Last month, more than 50 polar bears converged on the village of Belushya Guba in the Russian archipelago of Novaya Zemlya—pawing through garbage, roaming down streets, and breaking into homes and businesses.

The tense, potentially dangerous situation lasted for nine days, until patrols were able to drive the bears away, an event that coincided with just enough late-forming ice to support the bears.

But why did so many polar bears gather in the town in the first place? 

Geoff York, our senior director of conservation, cites two reasons: a very late freeze-up, with weak ice formation, and the lure of an open dump.

“Polar bears should be out on the ice hunting seals in February,” York said. “But good ice didn’t form on the western side of the archipelago this winter, forcing an unusual number of polar bears ashore. It’s not surprising that many of these bears were attracted to the town’s garbage dump in search of food.” 

As the sea ice melts and more polar bears spend more time onshore for longer periods, scientists expect such encounters to increase. Already, some coastal communities in Canada have seen increased numbers of polar bears, as have towns in Greenland, Alaska, and Russia.

“It’s a sign of the times,” York said. “Polar bears generally avoid people, but they have a keen sense of smell and, when hungry, will overcome their natural instinct to stay away. An open garbage dump is an easy food source that serves as a powerful attractant.”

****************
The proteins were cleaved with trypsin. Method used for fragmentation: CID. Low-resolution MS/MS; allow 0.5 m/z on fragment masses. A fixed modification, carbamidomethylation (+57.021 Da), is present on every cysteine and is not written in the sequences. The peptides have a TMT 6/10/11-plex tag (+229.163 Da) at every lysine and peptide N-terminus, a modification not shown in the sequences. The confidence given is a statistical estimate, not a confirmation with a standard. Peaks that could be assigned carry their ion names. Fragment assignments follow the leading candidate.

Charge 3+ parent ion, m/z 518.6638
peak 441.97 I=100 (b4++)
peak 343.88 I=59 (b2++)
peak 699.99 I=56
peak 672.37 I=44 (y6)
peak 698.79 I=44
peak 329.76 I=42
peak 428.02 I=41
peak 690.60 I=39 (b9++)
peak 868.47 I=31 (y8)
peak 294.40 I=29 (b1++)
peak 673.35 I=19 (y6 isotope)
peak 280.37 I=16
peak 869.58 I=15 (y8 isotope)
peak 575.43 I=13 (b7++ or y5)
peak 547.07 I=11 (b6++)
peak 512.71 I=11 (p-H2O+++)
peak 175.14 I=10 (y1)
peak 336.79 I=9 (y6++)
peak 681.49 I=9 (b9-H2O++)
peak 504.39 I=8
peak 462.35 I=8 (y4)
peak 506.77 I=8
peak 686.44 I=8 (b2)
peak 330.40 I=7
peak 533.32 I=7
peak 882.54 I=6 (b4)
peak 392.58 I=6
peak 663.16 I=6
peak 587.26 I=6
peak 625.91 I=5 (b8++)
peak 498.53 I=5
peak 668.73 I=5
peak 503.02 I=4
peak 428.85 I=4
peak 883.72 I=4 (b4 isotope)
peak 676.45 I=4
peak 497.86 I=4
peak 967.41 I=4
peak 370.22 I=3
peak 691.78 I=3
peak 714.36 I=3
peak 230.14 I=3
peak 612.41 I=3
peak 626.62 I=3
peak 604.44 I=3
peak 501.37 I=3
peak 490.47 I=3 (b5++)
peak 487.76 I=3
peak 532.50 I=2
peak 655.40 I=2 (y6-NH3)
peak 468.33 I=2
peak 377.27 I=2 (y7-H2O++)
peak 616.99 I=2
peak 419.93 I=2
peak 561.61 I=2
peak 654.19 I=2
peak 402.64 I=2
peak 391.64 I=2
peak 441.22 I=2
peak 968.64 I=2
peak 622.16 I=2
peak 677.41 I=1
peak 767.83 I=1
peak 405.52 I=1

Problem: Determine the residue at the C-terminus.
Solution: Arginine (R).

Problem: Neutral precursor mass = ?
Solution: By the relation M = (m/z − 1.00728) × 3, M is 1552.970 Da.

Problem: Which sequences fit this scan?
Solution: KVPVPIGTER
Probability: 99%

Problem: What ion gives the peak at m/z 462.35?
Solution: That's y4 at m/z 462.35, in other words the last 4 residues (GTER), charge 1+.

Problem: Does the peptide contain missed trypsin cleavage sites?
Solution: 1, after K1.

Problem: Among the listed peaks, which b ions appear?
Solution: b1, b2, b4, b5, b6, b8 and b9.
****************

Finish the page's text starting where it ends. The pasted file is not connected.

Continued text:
As an active member and past chair of the Polar Bear Range States Conflict Working Group, York is intimately involved with efforts to reduce potentially dangerous encounters between polar bears and people, a growing problem in a warming Arctic.

In the case of the Russian bears, authorities erected fences to protect school children and brought in staff from the Russian Arctic Park to block access to the dump and drive the bears away. Plans are also in the works to close the open dump and work to mitigate future conflict.

How Polar Bears International Helps

Education and outreach. PBI works to help keep people and polar bears safe, with outreach on best practices for avoiding attacks. These include eliminating rewards such as open garbage dumps, installing bear-proof garbage cans, and adding additional lighting. Other measures include being prepared with deterrents such as bear spray, signal flares, or other noise-makers.

Research. PBI is studying the effectiveness of using surveillance radar to detect approaching polar bears, with alerts warning northern communities before a bear enters town. The radar works even in whiteout snowstorm conditions and at night. PBI also helped with research on the best deterrents and with compiling a history of polar bear attacks, including their causes, with a goal of mitigating or avoiding future conflict.

World Ranger Day Award. Polar bear patrols work on the front lines in their communities to help prevent negative encounters. Our annual World Ranger Day Award recognizes the dedication and courage of these officers. Past recipients include Vladelin Kavry of the Umky Patrol in Chukotka, Russia; the Polar Bear Alert team in Churchill, Canada; and Erling Madsen of Ittoqqortoormiit, Greenland.